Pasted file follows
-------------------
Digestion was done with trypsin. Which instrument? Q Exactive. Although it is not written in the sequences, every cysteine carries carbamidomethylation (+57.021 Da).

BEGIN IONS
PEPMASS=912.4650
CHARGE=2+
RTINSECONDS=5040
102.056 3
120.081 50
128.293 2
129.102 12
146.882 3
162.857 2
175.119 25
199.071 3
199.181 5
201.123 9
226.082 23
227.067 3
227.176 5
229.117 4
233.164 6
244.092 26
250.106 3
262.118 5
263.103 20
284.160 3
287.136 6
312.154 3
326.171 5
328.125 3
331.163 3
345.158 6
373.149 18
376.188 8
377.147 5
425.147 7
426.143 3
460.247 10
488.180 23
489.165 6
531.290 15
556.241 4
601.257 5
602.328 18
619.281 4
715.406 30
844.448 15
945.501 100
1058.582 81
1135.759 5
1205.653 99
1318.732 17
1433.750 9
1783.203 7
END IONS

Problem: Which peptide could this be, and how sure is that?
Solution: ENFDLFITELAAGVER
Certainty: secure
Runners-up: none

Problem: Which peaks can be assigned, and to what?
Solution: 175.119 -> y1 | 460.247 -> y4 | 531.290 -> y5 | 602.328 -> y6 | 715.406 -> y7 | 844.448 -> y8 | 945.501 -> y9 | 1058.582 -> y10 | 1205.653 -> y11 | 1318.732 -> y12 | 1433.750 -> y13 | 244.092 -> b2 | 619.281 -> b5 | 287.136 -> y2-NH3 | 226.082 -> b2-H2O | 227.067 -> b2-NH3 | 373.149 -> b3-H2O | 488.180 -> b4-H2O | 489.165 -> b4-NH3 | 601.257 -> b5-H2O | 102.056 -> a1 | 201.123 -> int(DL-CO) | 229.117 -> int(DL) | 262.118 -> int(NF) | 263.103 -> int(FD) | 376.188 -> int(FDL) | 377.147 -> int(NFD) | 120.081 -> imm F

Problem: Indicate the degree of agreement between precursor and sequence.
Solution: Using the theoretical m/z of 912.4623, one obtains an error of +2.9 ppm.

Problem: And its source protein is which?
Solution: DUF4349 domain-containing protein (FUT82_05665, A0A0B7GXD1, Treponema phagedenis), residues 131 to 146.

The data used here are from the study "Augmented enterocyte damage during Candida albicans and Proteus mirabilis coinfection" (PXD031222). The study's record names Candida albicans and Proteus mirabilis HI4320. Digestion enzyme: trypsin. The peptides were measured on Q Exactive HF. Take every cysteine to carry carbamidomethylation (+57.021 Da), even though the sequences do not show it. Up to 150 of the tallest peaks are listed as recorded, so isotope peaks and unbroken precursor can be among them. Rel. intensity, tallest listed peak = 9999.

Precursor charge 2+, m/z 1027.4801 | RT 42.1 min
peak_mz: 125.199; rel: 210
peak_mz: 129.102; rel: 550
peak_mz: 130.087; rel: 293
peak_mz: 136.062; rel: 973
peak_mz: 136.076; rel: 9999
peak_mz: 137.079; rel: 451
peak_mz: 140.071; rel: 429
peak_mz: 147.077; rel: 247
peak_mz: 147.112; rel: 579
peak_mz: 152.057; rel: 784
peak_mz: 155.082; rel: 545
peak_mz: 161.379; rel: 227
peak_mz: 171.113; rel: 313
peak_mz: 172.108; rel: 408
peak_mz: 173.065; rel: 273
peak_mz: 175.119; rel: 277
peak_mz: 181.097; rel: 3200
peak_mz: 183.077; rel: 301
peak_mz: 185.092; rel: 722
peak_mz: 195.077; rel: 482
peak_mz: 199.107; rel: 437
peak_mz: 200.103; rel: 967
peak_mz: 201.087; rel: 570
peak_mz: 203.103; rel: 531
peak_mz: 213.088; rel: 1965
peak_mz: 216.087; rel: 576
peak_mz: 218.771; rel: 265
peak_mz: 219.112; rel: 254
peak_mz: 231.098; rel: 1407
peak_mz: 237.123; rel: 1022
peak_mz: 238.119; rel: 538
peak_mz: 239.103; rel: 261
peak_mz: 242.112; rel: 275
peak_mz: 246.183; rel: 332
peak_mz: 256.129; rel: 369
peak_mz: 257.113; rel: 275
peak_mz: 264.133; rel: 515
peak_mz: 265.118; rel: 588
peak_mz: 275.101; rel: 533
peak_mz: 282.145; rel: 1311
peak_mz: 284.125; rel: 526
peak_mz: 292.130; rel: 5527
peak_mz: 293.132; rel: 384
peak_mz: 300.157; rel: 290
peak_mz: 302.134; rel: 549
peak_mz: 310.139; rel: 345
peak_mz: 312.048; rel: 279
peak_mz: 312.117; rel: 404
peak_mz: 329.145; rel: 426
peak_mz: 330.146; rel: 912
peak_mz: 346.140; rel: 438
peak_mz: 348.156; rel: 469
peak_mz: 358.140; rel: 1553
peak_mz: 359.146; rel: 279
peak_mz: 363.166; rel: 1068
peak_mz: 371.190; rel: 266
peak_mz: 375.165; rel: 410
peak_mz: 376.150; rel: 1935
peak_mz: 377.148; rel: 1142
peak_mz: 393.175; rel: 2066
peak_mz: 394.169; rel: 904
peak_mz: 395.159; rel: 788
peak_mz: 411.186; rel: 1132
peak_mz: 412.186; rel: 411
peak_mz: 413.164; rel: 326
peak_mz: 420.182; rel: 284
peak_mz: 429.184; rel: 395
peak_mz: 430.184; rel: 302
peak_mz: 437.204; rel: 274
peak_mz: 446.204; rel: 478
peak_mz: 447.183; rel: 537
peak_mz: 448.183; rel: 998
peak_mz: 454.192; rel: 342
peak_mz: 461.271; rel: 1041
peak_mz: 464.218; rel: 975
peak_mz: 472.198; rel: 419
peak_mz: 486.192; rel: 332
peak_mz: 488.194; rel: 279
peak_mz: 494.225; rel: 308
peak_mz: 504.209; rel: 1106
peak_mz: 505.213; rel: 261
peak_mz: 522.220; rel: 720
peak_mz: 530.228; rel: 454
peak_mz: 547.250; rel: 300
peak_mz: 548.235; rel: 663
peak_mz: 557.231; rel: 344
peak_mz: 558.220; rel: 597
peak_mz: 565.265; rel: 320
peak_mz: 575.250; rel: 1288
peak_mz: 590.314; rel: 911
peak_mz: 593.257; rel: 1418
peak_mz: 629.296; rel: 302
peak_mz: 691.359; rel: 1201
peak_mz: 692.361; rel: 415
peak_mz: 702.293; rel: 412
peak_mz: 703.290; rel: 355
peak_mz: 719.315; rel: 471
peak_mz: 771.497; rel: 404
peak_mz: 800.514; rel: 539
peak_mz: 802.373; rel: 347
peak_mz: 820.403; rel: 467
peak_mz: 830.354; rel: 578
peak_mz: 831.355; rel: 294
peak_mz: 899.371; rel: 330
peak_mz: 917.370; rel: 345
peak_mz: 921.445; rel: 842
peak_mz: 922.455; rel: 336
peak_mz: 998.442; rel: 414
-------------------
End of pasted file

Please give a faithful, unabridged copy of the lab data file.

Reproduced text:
Digestion was done with trypsin. Which instrument? Q Exactive. Although it is not written in the sequences, every cysteine carries carbamidomethylation (+57.021 Da).

BEGIN IONS
PEPMASS=912.4650
CHARGE=2+
RTINSECONDS=5040
102.056 3
120.081 50
128.293 2
129.102 12
146.882 3
162.857 2
175.119 25
199.071 3
199.181 5
201.123 9
226.082 23
227.067 3
227.176 5
229.117 4
233.164 6
244.092 26
250.106 3
262.118 5
263.103 20
284.160 3
287.136 6
312.154 3
326.171 5
328.125 3
331.163 3
345.158 6
373.149 18
376.188 8
377.147 5
425.147 7
426.143 3
460.247 10
488.180 23
489.165 6
531.290 15
556.241 4
601.257 5
602.328 18
619.281 4
715.406 30
844.448 15
945.501 100
1058.582 81
1135.759 5
1205.653 99
1318.732 17
1433.750 9
1783.203 7
END IONS

Problem: Which peptide could this be, and how sure is that?
Solution: ENFDLFITELAAGVER
Certainty: secure
Runners-up: none

Problem: Which peaks can be assigned, and to what?
Solution: 175.119 -> y1 | 460.247 -> y4 | 531.290 -> y5 | 602.328 -> y6 | 715.406 -> y7 | 844.448 -> y8 | 945.501 -> y9 | 1058.582 -> y10 | 1205.653 -> y11 | 1318.732 -> y12 | 1433.750 -> y13 | 244.092 -> b2 | 619.281 -> b5 | 287.136 -> y2-NH3 | 226.082 -> b2-H2O | 227.067 -> b2-NH3 | 373.149 -> b3-H2O | 488.180 -> b4-H2O | 489.165 -> b4-NH3 | 601.257 -> b5-H2O | 102.056 -> a1 | 201.123 -> int(DL-CO) | 229.117 -> int(DL) | 262.118 -> int(NF) | 263.103 -> int(FD) | 376.188 -> int(FDL) | 377.147 -> int(NFD) | 120.081 -> imm F

Problem: Indicate the degree of agreement between precursor and sequence.
Solution: Using the theoretical m/z of 912.4623, one obtains an error of +2.9 ppm.

Problem: And its source protein is which?
Solution: DUF4349 domain-containing protein (FUT82_05665, A0A0B7GXD1, Treponema phagedenis), residues 131 to 146.

The data used here are from the study "Augmented enterocyte damage during Candida albicans and Proteus mirabilis coinfection" (PXD031222). The study's record names Candida albicans and Proteus mirabilis HI4320. Digestion enzyme: trypsin. The peptides were measured on Q Exactive HF. Take every cysteine to carry carbamidomethylation (+57.021 Da), even though the sequences do not show it. Up to 150 of the tallest peaks are listed as recorded, so isotope peaks and unbroken precursor can be among them. Rel. intensity, tallest listed peak = 9999.

Precursor charge 2+, m/z 1027.4801 | RT 42.1 min
peak_mz: 125.199; rel: 210
peak_mz: 129.102; rel: 550
peak_mz: 130.087; rel: 293
peak_mz: 136.062; rel: 973
peak_mz: 136.076; rel: 9999
peak_mz: 137.079; rel: 451
peak_mz: 140.071; rel: 429
peak_mz: 147.077; rel: 247
peak_mz: 147.112; rel: 579
peak_mz: 152.057; rel: 784
peak_mz: 155.082; rel: 545
peak_mz: 161.379; rel: 227
peak_mz: 171.113; rel: 313
peak_mz: 172.108; rel: 408
peak_mz: 173.065; rel: 273
peak_mz: 175.119; rel: 277
peak_mz: 181.097; rel: 3200
peak_mz: 183.077; rel: 301
peak_mz: 185.092; rel: 722
peak_mz: 195.077; rel: 482
peak_mz: 199.107; rel: 437
peak_mz: 200.103; rel: 967
peak_mz: 201.087; rel: 570
peak_mz: 203.103; rel: 531
peak_mz: 213.088; rel: 1965
peak_mz: 216.087; rel: 576
peak_mz: 218.771; rel: 265
peak_mz: 219.112; rel: 254
peak_mz: 231.098; rel: 1407
peak_mz: 237.123; rel: 1022
peak_mz: 238.119; rel: 538
peak_mz: 239.103; rel: 261
peak_mz: 242.112; rel: 275
peak_mz: 246.183; rel: 332
peak_mz: 256.129; rel: 369
peak_mz: 257.113; rel: 275
peak_mz: 264.133; rel: 515
peak_mz: 265.118; rel: 588
peak_mz: 275.101; rel: 533
peak_mz: 282.145; rel: 1311
peak_mz: 284.125; rel: 526
peak_mz: 292.130; rel: 5527
peak_mz: 293.132; rel: 384
peak_mz: 300.157; rel: 290
peak_mz: 302.134; rel: 549
peak_mz: 310.139; rel: 345
peak_mz: 312.048; rel: 279
peak_mz: 312.117; rel: 404
peak_mz: 329.145; rel: 426
peak_mz: 330.146; rel: 912
peak_mz: 346.140; rel: 438
peak_mz: 348.156; rel: 469
peak_mz: 358.140; rel: 1553
peak_mz: 359.146; rel: 279
peak_mz: 363.166; rel: 1068
peak_mz: 371.190; rel: 266
peak_mz: 375.165; rel: 410
peak_mz: 376.150; rel: 1935
peak_mz: 377.148; rel: 1142
peak_mz: 393.175; rel: 2066
peak_mz: 394.169; rel: 904
peak_mz: 395.159; rel: 788
peak_mz: 411.186; rel: 1132
peak_mz: 412.186; rel: 411
peak_mz: 413.164; rel: 326
peak_mz: 420.182; rel: 284
peak_mz: 429.184; rel: 395
peak_mz: 430.184; rel: 302
peak_mz: 437.204; rel: 274
peak_mz: 446.204; rel: 478
peak_mz: 447.183; rel: 537
peak_mz: 448.183; rel: 998
peak_mz: 454.192; rel: 342
peak_mz: 461.271; rel: 1041
peak_mz: 464.218; rel: 975
peak_mz: 472.198; rel: 419
peak_mz: 486.192; rel: 332
peak_mz: 488.194; rel: 279
peak_mz: 494.225; rel: 308
peak_mz: 504.209; rel: 1106
peak_mz: 505.213; rel: 261
peak_mz: 522.220; rel: 720
peak_mz: 530.228; rel: 454
peak_mz: 547.250; rel: 300
peak_mz: 548.235; rel: 663
peak_mz: 557.231; rel: 344
peak_mz: 558.220; rel: 597
peak_mz: 565.265; rel: 320
peak_mz: 575.250; rel: 1288
peak_mz: 590.314; rel: 911
peak_mz: 593.257; rel: 1418
peak_mz: 629.296; rel: 302
peak_mz: 691.359; rel: 1201
peak_mz: 692.361; rel: 415
peak_mz: 702.293; rel: 412
peak_mz: 703.290; rel: 355
peak_mz: 719.315; rel: 471
peak_mz: 771.497; rel: 404
peak_mz: 800.514; rel: 539
peak_mz: 802.373; rel: 347
peak_mz: 820.403; rel: 467
peak_mz: 830.354; rel: 578
peak_mz: 831.355; rel: 294
peak_mz: 899.371; rel: 330
peak_mz: 917.370; rel: 345
peak_mz: 921.445; rel: 842
peak_mz: 922.455; rel: 336
peak_mz: 998.442; rel: 414